Book Reviews: Mrs. Einstein, Big Nate, and Camels

“Dude, I’m over you!” she sneered.
“Yeah, last night you were all over me!”
I’m so witty. . .

The Other Einstein
A fictionalized autobiography of Einstein’s first wife.
The intro states, “Readers may be curious as to precisely how much of the book is truth and how much is speculation.” Uh, yeah! Having to keep reminding myself this was fiction was the main stumbling block to reading this, especially since from the beginning Albert seemed charming but self-centered. He obviously admired Mitza for her brain, and mistook it for love. And while he was a product of his times—he might have been on her side as far as attending university, but only to help himself—he seemed even more so than most. Maybe it’s fiction, but Albert comes off as a complete ass. And yes, despite this being a story about her, everything happens either in his presence or his shadow, so that it sounds like it’s all about him.
There were some funny moments, the best being when his mother accused her of getting pregnant to trap him. As her father said, “Who would want to trap an unemployed physicist?” But then there’s all the times he’s horrible to her and she rationalizes it; even with her brilliant scientific mind, she went against her instincts and fell for his charms. The fact that she kept forgiving him and buying his words is painful. I doubt the term “enabling” was in use back then, but come on, she really should have seen it all coming.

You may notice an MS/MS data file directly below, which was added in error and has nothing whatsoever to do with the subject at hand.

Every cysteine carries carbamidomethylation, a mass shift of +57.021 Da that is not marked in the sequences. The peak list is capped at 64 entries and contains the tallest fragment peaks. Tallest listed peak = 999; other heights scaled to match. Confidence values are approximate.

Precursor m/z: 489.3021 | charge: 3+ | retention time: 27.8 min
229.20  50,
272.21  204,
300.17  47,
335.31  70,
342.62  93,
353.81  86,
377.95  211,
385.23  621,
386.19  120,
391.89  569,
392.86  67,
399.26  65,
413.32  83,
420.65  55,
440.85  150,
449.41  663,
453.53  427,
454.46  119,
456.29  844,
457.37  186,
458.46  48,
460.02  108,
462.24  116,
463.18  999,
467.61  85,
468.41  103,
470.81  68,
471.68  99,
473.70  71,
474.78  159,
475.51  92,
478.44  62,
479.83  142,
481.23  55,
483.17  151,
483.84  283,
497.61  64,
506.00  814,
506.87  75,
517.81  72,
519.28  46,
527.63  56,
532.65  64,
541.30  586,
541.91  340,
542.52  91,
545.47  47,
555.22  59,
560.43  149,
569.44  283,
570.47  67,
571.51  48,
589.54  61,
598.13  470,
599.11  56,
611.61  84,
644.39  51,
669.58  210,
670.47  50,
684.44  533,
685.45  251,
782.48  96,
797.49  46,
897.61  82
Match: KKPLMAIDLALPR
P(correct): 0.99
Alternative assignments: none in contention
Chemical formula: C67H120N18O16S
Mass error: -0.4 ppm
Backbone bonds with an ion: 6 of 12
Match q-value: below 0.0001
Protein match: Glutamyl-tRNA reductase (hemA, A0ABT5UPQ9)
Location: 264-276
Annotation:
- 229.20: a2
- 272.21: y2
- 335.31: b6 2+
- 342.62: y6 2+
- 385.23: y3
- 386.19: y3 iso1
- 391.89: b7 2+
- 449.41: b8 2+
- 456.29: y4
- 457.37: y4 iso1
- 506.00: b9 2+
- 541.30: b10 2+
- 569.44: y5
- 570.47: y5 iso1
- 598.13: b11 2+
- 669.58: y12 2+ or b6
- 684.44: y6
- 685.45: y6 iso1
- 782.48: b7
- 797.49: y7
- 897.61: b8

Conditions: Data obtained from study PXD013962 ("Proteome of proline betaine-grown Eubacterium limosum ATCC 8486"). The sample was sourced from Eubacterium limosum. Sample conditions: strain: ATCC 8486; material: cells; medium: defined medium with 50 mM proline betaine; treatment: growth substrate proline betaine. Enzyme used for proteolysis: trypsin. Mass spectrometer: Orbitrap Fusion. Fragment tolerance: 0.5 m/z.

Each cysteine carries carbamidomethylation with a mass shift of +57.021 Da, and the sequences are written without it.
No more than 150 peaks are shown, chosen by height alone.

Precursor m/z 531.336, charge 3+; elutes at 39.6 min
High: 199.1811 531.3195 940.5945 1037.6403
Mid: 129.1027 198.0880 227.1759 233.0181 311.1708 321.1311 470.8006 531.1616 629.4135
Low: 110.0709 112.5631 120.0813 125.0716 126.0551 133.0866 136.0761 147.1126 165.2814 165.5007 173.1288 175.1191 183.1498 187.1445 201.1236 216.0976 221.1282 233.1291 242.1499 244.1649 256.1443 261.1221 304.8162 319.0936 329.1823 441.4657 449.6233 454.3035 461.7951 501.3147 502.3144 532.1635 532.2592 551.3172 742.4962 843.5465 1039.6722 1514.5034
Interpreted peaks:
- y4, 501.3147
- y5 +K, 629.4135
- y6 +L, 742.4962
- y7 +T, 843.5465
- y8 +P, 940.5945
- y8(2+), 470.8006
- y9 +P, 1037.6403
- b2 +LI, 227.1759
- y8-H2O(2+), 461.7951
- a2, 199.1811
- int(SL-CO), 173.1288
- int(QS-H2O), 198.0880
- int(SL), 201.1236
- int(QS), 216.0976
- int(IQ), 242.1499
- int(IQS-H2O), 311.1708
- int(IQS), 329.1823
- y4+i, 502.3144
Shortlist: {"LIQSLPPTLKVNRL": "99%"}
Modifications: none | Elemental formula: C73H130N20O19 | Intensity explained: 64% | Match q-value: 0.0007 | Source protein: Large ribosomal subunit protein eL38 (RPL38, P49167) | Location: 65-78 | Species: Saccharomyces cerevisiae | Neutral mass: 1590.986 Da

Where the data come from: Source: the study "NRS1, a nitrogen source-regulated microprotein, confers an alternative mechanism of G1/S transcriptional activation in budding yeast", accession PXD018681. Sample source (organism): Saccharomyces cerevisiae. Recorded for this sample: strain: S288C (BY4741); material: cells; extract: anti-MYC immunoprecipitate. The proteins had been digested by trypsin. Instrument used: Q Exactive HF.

As stated above, the worst part is knowing what’s real, or more likely what isn’t. For instance, no one knows what happened to their first child. Here it says she died of scarlet fever. Even bigger, it’s stated she’s the one who comes up with the theory of relativity, when thinking about that dead child.
What was no doubt intended to be a joyful revelation of an extraordinary woman forgotten by history turned into something a lot more depressing.
Wonder if she actually ever met Curie. . .

Epic Big Nate
A massive best of, chronologically. Had no idea this strip had been around so long.